I mention in pas-
ing one can lose every-
thing—-house, car, wife—-and

Self won’t cry uncle.
It tries to get it all back.
It tries and tries, poor

thing. It should give up.
The true value of things shows
when Self is absent.

The pen I have learned
not to lean on shimmers with
a certain finesse.


Add rain to any
view and you get an excuse
for noticing things.

The greenness of grass.
The hush of bicycle tires.
There’s more to being,

apparently, when
it rains. Behold the sacred

Golden Gate

You can see things from
the Berkeley Hills between the
eucalyptus trees.

Milosz noticed the
tyranny of the dollar.
How stunning the sun-

set on the Golden
Gate. He went on translating
those Luminous Things.

Remembering Dad

Father’s Day. The tea-
room overflowing with fathers
and children. Festive,

happy-seeming. My
own: happiest gardening.
Azalea, Iris,

his artificial
fountain. His silence broken
by the water’s fall.


You separate now.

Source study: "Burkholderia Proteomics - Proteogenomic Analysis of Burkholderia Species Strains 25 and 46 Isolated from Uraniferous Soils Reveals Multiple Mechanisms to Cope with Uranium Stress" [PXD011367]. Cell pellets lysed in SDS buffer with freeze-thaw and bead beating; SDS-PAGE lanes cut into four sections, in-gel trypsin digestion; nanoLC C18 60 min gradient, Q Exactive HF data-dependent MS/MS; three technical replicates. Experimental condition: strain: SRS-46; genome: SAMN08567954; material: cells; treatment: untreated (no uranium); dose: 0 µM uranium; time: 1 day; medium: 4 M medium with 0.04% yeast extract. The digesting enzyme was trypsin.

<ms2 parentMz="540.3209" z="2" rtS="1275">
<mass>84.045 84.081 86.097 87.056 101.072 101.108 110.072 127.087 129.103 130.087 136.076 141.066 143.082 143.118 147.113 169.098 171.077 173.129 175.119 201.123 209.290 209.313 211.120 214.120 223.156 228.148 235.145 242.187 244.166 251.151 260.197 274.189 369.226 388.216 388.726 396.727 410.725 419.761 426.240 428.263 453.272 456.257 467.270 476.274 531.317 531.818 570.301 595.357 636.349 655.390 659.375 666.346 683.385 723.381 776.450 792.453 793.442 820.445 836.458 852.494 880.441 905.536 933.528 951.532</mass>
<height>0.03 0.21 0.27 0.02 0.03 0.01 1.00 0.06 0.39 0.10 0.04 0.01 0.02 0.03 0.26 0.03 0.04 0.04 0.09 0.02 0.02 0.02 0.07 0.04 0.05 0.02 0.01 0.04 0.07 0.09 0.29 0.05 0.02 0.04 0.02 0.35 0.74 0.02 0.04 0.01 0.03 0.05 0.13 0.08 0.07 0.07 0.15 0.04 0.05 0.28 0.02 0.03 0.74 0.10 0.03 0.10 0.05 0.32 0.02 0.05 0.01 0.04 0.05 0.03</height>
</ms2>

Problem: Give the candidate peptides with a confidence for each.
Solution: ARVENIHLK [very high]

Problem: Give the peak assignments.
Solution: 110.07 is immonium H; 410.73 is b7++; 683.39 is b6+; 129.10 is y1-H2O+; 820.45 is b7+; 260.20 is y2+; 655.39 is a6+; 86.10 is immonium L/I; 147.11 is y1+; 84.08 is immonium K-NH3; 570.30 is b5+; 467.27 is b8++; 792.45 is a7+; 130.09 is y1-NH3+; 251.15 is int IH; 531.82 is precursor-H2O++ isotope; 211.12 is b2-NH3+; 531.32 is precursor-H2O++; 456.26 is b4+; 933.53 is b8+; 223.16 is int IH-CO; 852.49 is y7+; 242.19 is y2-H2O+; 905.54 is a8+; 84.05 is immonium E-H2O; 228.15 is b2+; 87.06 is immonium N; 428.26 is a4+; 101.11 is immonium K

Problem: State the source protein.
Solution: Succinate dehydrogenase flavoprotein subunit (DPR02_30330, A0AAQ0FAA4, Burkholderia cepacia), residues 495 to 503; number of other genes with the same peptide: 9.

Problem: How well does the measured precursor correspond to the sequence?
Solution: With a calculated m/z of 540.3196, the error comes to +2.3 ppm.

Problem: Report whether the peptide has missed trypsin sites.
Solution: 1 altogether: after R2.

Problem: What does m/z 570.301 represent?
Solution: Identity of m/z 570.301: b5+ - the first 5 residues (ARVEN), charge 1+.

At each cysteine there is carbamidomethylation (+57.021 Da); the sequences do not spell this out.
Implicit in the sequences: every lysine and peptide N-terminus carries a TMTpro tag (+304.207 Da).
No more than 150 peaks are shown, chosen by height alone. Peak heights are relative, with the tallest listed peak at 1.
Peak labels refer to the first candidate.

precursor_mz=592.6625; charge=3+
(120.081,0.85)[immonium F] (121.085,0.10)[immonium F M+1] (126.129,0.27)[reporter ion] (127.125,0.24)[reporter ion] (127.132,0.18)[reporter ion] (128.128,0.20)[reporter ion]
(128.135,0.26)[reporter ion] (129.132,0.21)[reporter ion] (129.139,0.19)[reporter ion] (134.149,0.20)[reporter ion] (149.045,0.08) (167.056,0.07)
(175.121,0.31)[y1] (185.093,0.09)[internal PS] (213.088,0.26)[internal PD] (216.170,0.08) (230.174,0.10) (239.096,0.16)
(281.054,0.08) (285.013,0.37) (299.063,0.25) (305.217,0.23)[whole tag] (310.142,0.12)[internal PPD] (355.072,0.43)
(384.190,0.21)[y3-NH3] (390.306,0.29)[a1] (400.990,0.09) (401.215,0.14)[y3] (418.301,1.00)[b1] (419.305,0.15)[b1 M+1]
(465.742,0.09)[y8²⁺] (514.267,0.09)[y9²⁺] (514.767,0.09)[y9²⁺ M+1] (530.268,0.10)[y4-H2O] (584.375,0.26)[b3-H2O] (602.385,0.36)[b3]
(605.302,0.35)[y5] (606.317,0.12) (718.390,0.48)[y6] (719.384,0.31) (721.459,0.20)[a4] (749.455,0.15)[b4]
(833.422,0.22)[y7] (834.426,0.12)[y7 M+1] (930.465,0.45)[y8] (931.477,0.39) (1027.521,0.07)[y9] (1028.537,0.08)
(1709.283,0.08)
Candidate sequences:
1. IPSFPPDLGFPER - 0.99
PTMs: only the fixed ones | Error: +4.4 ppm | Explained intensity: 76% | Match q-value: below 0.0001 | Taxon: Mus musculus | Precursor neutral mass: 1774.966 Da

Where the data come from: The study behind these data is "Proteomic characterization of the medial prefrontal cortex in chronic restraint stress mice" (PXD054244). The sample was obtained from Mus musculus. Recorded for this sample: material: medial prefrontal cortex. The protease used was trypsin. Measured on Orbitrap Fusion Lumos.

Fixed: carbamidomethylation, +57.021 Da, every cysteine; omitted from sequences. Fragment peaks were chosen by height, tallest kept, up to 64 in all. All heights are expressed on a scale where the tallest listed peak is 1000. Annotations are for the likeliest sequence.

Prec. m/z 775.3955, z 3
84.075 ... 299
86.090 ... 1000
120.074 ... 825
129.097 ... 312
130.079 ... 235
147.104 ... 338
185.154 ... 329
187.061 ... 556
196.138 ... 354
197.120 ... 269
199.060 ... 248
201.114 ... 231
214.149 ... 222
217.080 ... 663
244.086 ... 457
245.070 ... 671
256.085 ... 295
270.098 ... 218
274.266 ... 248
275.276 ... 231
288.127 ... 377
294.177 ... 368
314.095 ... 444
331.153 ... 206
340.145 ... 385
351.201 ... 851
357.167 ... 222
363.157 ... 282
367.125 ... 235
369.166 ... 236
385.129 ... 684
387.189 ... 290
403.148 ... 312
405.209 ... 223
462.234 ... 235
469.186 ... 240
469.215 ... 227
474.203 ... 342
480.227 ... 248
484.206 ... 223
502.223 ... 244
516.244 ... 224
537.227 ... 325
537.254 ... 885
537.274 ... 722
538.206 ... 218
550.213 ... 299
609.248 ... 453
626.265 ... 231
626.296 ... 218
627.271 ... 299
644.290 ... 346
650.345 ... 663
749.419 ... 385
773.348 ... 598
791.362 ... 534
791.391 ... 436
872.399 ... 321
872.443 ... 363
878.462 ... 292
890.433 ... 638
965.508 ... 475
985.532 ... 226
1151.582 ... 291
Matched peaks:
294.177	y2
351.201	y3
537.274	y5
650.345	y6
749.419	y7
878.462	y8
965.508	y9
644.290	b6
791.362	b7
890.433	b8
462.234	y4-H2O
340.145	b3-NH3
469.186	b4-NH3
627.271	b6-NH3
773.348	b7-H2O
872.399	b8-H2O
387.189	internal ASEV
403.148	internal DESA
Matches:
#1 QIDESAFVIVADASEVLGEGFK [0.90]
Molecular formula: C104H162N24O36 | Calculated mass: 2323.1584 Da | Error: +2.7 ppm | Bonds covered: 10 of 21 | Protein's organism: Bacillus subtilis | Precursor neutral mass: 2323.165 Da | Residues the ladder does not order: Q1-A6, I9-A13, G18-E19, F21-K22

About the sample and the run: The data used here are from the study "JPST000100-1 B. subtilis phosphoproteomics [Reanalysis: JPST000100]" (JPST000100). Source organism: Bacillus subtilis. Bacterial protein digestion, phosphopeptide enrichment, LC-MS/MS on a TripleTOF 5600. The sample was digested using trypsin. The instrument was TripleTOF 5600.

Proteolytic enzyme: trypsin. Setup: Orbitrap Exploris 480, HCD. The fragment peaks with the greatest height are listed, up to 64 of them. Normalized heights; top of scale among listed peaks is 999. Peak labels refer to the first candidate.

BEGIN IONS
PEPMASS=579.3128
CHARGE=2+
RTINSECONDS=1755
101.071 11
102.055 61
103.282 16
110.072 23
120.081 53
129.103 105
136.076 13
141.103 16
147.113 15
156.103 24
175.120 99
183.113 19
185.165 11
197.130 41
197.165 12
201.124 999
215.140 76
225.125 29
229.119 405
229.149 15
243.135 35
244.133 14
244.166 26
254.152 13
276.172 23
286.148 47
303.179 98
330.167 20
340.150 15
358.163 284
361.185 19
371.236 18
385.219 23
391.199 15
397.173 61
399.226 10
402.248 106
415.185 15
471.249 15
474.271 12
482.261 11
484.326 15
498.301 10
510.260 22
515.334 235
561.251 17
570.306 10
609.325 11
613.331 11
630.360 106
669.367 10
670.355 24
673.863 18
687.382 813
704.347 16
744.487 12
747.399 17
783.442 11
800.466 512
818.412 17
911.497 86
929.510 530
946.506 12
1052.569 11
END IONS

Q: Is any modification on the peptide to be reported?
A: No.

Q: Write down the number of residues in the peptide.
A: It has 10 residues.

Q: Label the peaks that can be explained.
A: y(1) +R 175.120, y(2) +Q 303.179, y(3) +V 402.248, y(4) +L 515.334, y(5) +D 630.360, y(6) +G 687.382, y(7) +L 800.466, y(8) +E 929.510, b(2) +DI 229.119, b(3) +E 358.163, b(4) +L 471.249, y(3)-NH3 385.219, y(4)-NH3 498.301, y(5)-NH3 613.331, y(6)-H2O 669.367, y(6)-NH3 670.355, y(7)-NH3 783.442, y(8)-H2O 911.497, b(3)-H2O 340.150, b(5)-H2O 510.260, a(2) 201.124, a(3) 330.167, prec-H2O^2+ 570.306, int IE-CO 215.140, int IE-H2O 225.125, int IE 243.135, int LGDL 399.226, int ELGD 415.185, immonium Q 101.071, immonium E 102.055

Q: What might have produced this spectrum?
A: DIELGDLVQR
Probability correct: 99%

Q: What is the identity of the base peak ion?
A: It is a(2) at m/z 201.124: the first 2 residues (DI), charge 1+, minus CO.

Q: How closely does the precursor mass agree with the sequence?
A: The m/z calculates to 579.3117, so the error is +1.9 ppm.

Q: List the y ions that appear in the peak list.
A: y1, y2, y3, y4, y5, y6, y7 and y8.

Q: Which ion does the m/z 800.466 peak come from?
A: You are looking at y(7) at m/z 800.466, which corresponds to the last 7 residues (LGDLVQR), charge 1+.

The poem is acting like
Hildegard’s feather;

you’ve been to nowhere
and back. Your feet bother you;
you dread running in-

to your old girl friend—-
her knowing smile stops you cold.
She’s no metaphor.

It is like nothing,
this thing that will outlast you,
your body, your loves.

At the Very Edge

Bare feet on the rug,
empty hands spread on my knees,
bony butt, bony

head floating as one,
I find the middle of night.
I easily breathe

pious little tags—-
bright dark, not-other, distinct
indistinctness—- that

fill the emptiness.
Words but what companions
at the very edge.

The Philosophy Bird

The philosophy
bird is a night bird. It sings
louder than others

from summer’s garden.
It startles me when I o-
pen the window for

fresh air. A blast of
song. Marvel of being and
intimate strangeness.